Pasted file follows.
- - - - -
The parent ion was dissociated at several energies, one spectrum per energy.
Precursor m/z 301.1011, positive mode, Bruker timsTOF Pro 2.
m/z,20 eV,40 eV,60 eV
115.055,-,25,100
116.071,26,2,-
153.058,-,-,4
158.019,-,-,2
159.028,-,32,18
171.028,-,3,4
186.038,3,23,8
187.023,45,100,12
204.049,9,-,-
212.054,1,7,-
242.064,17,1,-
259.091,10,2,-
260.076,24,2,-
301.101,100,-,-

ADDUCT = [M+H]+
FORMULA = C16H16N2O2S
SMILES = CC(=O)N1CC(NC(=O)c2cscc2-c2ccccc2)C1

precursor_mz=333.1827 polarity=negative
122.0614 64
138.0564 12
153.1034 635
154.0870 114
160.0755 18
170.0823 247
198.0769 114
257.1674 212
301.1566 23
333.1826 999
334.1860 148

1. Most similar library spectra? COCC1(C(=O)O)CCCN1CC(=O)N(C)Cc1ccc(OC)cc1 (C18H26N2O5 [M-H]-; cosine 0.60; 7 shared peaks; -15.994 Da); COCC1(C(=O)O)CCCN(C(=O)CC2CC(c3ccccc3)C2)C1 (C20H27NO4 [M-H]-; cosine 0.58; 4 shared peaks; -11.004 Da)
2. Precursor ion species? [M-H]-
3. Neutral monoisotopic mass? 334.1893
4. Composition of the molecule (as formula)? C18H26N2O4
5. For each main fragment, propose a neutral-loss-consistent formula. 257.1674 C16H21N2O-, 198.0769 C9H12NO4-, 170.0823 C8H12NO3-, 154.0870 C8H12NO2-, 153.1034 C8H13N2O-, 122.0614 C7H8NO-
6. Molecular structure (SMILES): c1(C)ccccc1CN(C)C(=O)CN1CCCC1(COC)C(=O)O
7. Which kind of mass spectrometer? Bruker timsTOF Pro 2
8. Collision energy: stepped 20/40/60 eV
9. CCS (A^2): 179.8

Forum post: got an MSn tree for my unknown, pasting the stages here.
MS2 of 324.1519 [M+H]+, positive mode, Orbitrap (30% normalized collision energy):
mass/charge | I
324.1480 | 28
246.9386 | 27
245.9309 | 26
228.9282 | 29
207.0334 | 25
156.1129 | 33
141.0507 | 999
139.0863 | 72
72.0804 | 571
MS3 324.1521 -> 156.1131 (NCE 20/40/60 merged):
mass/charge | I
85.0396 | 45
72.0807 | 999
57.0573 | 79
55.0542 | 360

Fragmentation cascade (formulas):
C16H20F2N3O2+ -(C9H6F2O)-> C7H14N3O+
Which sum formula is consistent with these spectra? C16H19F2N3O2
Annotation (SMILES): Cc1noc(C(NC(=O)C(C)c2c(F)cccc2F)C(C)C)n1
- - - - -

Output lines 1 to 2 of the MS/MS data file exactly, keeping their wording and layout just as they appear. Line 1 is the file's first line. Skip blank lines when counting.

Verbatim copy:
The parent ion was dissociated at several energies, one spectrum per energy.
Precursor m/z 301.1011, positive mode, Bruker timsTOF Pro 2.